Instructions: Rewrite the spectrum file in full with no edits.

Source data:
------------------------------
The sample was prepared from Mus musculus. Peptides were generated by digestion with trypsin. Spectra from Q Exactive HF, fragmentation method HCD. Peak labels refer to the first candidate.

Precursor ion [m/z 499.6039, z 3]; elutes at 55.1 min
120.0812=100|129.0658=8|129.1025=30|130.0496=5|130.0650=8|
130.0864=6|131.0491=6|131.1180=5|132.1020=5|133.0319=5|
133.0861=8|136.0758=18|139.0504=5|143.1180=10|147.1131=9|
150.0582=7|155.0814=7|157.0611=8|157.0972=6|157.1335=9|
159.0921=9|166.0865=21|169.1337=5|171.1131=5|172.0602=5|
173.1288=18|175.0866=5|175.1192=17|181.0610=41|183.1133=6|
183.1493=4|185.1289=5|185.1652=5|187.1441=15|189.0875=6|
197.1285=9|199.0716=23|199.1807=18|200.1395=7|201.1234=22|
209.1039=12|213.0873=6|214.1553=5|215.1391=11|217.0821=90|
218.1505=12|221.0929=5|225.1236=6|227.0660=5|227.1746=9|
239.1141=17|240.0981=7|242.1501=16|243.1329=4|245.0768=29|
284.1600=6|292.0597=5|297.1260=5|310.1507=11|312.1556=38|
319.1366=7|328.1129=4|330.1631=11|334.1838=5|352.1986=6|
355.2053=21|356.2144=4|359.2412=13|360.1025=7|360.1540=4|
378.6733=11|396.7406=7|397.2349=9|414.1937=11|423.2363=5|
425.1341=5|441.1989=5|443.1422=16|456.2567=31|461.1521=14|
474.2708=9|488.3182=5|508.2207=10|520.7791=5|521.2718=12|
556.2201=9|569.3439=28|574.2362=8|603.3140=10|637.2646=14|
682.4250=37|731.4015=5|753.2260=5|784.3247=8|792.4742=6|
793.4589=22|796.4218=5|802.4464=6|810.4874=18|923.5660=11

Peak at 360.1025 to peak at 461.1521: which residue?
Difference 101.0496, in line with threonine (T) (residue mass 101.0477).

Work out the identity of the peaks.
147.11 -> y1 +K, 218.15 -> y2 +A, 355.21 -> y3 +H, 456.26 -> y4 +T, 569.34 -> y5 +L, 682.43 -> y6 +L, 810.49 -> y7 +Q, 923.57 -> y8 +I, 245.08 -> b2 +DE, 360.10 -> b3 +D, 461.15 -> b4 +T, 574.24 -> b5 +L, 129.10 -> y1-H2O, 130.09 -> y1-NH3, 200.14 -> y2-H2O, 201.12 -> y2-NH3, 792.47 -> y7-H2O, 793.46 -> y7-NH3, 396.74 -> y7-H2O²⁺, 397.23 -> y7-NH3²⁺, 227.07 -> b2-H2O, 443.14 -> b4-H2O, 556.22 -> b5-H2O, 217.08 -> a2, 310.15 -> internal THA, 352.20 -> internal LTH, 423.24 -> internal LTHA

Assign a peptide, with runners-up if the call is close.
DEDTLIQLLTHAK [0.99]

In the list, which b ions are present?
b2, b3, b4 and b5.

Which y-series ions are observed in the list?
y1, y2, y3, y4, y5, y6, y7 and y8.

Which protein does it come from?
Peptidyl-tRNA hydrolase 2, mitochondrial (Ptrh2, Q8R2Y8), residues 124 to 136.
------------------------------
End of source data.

The sample was prepared from Mus musculus. Peptides were generated by digestion with trypsin. Spectra from Q Exactive HF, fragmentation method HCD. Peak labels refer to the first candidate.

Precursor ion [m/z 499.6039, z 3]; elutes at 55.1 min
120.0812=100|129.0658=8|129.1025=30|130.0496=5|130.0650=8|
130.0864=6|131.0491=6|131.1180=5|132.1020=5|133.0319=5|
133.0861=8|136.0758=18|139.0504=5|143.1180=10|147.1131=9|
150.0582=7|155.0814=7|157.0611=8|157.0972=6|157.1335=9|
159.0921=9|166.0865=21|169.1337=5|171.1131=5|172.0602=5|
173.1288=18|175.0866=5|175.1192=17|181.0610=41|183.1133=6|
183.1493=4|185.1289=5|185.1652=5|187.1441=15|189.0875=6|
197.1285=9|199.0716=23|199.1807=18|200.1395=7|201.1234=22|
209.1039=12|213.0873=6|214.1553=5|215.1391=11|217.0821=90|
218.1505=12|221.0929=5|225.1236=6|227.0660=5|227.1746=9|
239.1141=17|240.0981=7|242.1501=16|243.1329=4|245.0768=29|
284.1600=6|292.0597=5|297.1260=5|310.1507=11|312.1556=38|
319.1366=7|328.1129=4|330.1631=11|334.1838=5|352.1986=6|
355.2053=21|356.2144=4|359.2412=13|360.1025=7|360.1540=4|
378.6733=11|396.7406=7|397.2349=9|414.1937=11|423.2363=5|
425.1341=5|441.1989=5|443.1422=16|456.2567=31|461.1521=14|
474.2708=9|488.3182=5|508.2207=10|520.7791=5|521.2718=12|
556.2201=9|569.3439=28|574.2362=8|603.3140=10|637.2646=14|
682.4250=37|731.4015=5|753.2260=5|784.3247=8|792.4742=6|
793.4589=22|796.4218=5|802.4464=6|810.4874=18|923.5660=11

Peak at 360.1025 to peak at 461.1521: which residue?
Difference 101.0496, in line with threonine (T) (residue mass 101.0477).

Work out the identity of the peaks.
147.11 -> y1 +K, 218.15 -> y2 +A, 355.21 -> y3 +H, 456.26 -> y4 +T, 569.34 -> y5 +L, 682.43 -> y6 +L, 810.49 -> y7 +Q, 923.57 -> y8 +I, 245.08 -> b2 +DE, 360.10 -> b3 +D, 461.15 -> b4 +T, 574.24 -> b5 +L, 129.10 -> y1-H2O, 130.09 -> y1-NH3, 200.14 -> y2-H2O, 201.12 -> y2-NH3, 792.47 -> y7-H2O, 793.46 -> y7-NH3, 396.74 -> y7-H2O²⁺, 397.23 -> y7-NH3²⁺, 227.07 -> b2-H2O, 443.14 -> b4-H2O, 556.22 -> b5-H2O, 217.08 -> a2, 310.15 -> internal THA, 352.20 -> internal LTH, 423.24 -> internal LTHA

Assign a peptide, with runners-up if the call is close.
DEDTLIQLLTHAK [0.99]

In the list, which b ions are present?
b2, b3, b4 and b5.

Which y-series ions are observed in the list?
y1, y2, y3, y4, y5, y6, y7 and y8.

Which protein does it come from?
Peptidyl-tRNA hydrolase 2, mitochondrial (Ptrh2, Q8R2Y8), residues 124 to 136.